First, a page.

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August 5, 2014

The Right Social Business Strategy Will Usher in a New Generation of Collaboration

By Karen J. Bannan

The value of social business efforts is in the eye of the beholder, according to Brian Solis, principal analyst at Altimeter Group. And yet there are strategies and moves that can benefit organizations across the board.

We recently spoke to Solis, the author of the recent report The 2014 State of Digital Transformation: How Customers Are Investing in the Digital Customer Experience and he detailed what companies should be thinking about and how social business can affect an overall digital transformation. The conversation is below.

KB: What’s the biggest mistake that people make when it comes to social business?

BS: What we have seen is that a lot of companies are guilty of putting technology first and furthermore, depending on who needs it, isolating and siloing the technology simply because they are focused more on function than the greater vision of engagement.

We’re seeing right now this great inflection point where many businesses jumped and embraced social media without really thinking through what it meant to become a social business. There’s a difference. Many strategists and experts recognize the importance of social – both social business and social media — as a new channel but didn’t think of the greater dynamics of collaboration internally and externally.

Collaboration implies that people are working together to accomplish, goals, objectives and aspirations, but a lot of businesses stopped their work at engagement. Did we participate and create networks that brought people together and are we keeping them going? That got companies into the rabbit hole where people were always trying to engender responses or [if it was internal for social business] things never got adopted or failed because there wasn’t a greater vision or leadership at the executive level.

You need someone asking the big questions: What are we going to do about collaboration? Why is it important to us? Why is it important for you, my employee, to be part of a larger network? And they didn’t because they were just rolling out social technology but failed to recognize the need for leadership and management to reinforce that behavior and cultural change to help inspire people to invest in what the new norms.

KB: So how do you improve social business today? What works?

BS: We’ve documented six stages of social business evolution and its important for every strategist to document where they are and where they need to go. Every case that I have worked on starts with a vision of what a social business looks like and the value it carries to the market and also internally. The value that all sides would recognize –customers, employees, supply chain, sales networks. Those successful businesses recognized that social media was merely an extension of a larger business strategy. They didn’t get caught up in the tools and made sure that the governance, philosophy, methodology and processes as much as technology was there from the start. They also thought about the question of how do we train and reward new behaviors, and built out an infrastructure that acknowledged that social business is part of a transformation that is a bigger, enterprise-wide form of change. And it also focused on the digital customer experience, investing in support and service. They tackled the questions: “How do we change the way we work overall and improve the digital customer experience in ways that are more natural?”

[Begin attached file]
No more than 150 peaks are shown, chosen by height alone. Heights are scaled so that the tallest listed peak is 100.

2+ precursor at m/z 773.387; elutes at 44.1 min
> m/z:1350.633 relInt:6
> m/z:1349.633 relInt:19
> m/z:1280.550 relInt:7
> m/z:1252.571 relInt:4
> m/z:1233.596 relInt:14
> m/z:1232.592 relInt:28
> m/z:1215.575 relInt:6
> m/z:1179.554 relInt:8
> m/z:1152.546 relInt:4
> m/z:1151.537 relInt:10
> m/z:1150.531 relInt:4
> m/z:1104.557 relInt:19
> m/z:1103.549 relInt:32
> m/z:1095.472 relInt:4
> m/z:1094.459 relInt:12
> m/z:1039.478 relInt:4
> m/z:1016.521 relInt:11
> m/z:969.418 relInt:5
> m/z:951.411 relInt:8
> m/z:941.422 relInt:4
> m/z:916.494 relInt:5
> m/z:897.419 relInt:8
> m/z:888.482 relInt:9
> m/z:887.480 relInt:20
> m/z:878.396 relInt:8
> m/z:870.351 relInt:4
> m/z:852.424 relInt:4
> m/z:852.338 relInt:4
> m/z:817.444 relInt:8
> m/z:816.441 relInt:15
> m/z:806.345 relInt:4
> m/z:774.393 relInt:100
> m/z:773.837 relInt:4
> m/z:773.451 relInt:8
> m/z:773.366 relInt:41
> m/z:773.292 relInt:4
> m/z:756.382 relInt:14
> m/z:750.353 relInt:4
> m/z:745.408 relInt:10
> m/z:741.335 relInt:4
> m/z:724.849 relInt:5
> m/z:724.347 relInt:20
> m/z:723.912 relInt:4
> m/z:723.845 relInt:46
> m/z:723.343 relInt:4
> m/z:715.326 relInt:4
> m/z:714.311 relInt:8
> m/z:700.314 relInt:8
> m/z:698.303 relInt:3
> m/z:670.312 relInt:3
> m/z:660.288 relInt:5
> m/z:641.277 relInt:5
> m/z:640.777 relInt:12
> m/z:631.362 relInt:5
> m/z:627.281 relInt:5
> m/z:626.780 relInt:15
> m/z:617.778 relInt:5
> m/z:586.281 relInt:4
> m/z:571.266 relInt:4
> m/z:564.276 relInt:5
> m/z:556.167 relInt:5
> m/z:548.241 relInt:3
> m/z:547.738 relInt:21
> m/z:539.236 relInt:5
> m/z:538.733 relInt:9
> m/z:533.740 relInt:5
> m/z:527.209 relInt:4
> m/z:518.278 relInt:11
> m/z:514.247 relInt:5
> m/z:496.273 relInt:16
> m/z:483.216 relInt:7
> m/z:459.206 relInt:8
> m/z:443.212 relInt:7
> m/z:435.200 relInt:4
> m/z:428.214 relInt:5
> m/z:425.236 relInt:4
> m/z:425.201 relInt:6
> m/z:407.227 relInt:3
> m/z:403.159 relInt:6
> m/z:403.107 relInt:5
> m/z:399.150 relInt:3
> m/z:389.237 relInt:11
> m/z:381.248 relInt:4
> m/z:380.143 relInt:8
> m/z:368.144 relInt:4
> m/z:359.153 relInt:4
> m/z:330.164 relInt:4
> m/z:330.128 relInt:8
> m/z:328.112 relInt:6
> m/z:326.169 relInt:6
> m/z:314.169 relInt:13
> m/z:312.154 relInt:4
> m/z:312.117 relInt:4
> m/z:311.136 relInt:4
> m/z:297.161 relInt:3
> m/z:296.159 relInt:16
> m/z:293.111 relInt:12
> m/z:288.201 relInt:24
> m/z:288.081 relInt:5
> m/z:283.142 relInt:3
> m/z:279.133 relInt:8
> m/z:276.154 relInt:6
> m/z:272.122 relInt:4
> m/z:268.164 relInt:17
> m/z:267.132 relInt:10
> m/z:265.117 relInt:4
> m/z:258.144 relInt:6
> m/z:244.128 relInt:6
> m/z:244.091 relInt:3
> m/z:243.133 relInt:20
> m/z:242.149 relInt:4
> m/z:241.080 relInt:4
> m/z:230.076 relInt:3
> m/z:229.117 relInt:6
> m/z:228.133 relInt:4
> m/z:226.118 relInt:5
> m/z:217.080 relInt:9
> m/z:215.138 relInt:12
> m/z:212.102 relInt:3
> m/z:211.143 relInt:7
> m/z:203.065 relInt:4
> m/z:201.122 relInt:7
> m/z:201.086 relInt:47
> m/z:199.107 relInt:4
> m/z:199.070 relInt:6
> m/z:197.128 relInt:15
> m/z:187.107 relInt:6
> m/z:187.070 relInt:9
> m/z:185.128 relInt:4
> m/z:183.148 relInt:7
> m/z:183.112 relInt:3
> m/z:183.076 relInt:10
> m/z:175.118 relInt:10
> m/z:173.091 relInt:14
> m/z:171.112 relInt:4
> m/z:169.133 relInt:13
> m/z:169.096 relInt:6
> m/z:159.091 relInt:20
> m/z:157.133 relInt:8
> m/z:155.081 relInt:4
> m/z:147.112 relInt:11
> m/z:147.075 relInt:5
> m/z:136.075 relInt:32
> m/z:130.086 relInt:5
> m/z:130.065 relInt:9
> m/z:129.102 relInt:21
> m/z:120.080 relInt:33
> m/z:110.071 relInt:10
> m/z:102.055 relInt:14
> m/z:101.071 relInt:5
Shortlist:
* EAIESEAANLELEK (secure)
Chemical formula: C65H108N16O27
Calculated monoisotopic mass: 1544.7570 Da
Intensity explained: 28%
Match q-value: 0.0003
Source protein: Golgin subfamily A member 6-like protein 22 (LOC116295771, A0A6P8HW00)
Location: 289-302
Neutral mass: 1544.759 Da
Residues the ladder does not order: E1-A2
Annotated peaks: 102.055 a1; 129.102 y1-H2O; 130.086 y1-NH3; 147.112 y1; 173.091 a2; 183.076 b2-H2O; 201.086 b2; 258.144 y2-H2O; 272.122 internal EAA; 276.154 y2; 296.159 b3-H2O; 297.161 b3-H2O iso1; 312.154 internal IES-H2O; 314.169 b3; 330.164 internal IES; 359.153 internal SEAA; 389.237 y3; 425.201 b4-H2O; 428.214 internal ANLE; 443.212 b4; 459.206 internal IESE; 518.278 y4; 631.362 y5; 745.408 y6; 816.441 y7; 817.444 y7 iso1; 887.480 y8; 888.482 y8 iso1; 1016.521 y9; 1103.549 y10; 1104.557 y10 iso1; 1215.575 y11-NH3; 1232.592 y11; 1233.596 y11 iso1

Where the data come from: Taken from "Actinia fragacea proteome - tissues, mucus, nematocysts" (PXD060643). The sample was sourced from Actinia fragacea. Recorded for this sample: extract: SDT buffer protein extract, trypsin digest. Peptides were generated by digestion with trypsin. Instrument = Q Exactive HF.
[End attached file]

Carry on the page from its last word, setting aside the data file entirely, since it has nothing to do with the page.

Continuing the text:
What we’re talking about, really, is changing the infrastructure of a business to be more social overall. That’s a philosophical change, and when you examine the issue you end up asking why weren’t we more social to begin with. Just look at CRM as an example. Not everyone or every department at a company has the same access to customers. One insurance company actually told us their best customers got their worst customer experience. They were customers of so many different products and there were silos set up so when they called in whomever they were speaking with might not know about those connections. We’ve all done it. We’ve created distance between us and our customers. The technology that was supposed to connect us didn’t. That’s why social business has the promise of being so special. It takes us back to our roots when we connected with the customer and with each other. And that’s where digital transformation is so helpful and where it needs to kick in.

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